Professors Tae-Eog Lee and Il-Chul Moon from the Department of Industrial & Systems Engineering received the Linkgenesis Best Teacher Award and the Soo-Young Lee Teaching Innovation Award on May 10. They were each awarded with 10 million KRW in prize money during the Education Innovation Day ceremony held at the Chung Kun-mo conference hall. The award was endowed by KAIST Alumni Scholarship Chairman Hyung-Kyu Lim and KAIST Foundation Chairman Soo-Young Lee to support the innovation initiative and acknowledge faculty members who made significant contributions to educational innovation and benefited the general public though their innovations. “KAIST’s vision for excellence and commitment to innovation is a game changer. Educational innovation is one of five pillars of Vision 2031, and it is our priority to foster critical and creative thinking students,” said President Sung-Chul Shin at the ceremony. All the awardees made presentation on their innovative projects and shared their ideas on better pedagogical methodology for next generation. Professor Lee, dean of the KAIST Academy and the head of the Center for Excellence in Learning & Teaching was recognized for his contribution to enhancing educational quality through innovative learning and teaching methodology development. He has set up an Education 3.0 Initiative, an online education platform for flipped learning at KAIST. Professor Moon also upgraded the online education platform to the 4.0 version and extended KAIST’s massive online courses through KOOC framework. This open platform offers more than 62 courses, with more than 170 thousand users registered since 2014. Professor Song-Hong Park from the Department of Bio and Brain Engineering and Professor Jae-Woo Lee from the Department of Chemical and Biomolecular Engineering also won the Excellence Award.
"The 2010 Artificial Intelligence Robot War Competition" begins to receive applications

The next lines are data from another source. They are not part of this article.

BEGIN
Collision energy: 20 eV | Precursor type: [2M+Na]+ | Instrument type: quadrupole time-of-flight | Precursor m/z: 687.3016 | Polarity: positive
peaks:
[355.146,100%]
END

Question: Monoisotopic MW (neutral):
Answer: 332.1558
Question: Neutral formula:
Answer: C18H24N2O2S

[Event Notice] “The 2010 Artificial Intelligence Robot War Competition” begins to receive applications A good opportunity to gauge the intelligence of your robots “The 2010 Artificial Intelligence (AI) Robot War Competition” will be held in October 2010, and the Competition has been receiving applications from contestants since April 1st. The deadline for the application will be May 31st, 2010. Qualified contestants must be a minimum of two, but less than six, team members, and they will compete in one of the two fields: System on Chip (SoC) Taekwon Robot and Humanoid Robot (HURO). Winners will be decided based on the intelligence capabilities presented by a robot’s platform that mimics key functions of the human brain. SoC Taekwon Robot will compete against one another by using a camera installed on its head to recognize visual images, locations, distances, and gestures of the other competing robot. HURO competition is a new entry begun this year, and winners will be determined in accordance with the robot’s ability to perform given missions and fights. Missions are to go through a track installed with obstacles, recognize colors and shapes of barriers, and knock down barriers to earn scores. Fighting will be performed in the form of a Korean martial art, Tae-kwon-do. The Korean government has nominated Robotics as one of the key growth engines to develop IT industry and Korean economy. Robotics converge many of different engineering fields, such as machinery, materials, components, and embedded software. In particular, the SoC is an essential technology for Korea to continuously take lead in the semi-conductor industry in the world, which is an important element for robotics. SoC stands for System on Chip, an integrated chip that assembles various chips and components to be fabricated together on a single chip, instead of building them on a circuit board. The SoC technology has advantages of higher performance, smaller space requirements, lower memory requirements, higher system reliability, and lower consumer costs. An artificial intelligence SoC robot is autonomous because it can adapt itself to changes in various environments and reach a given goal without constantly receiving external orders. For details of the event, please refer to the website of www.socrobotwar.org.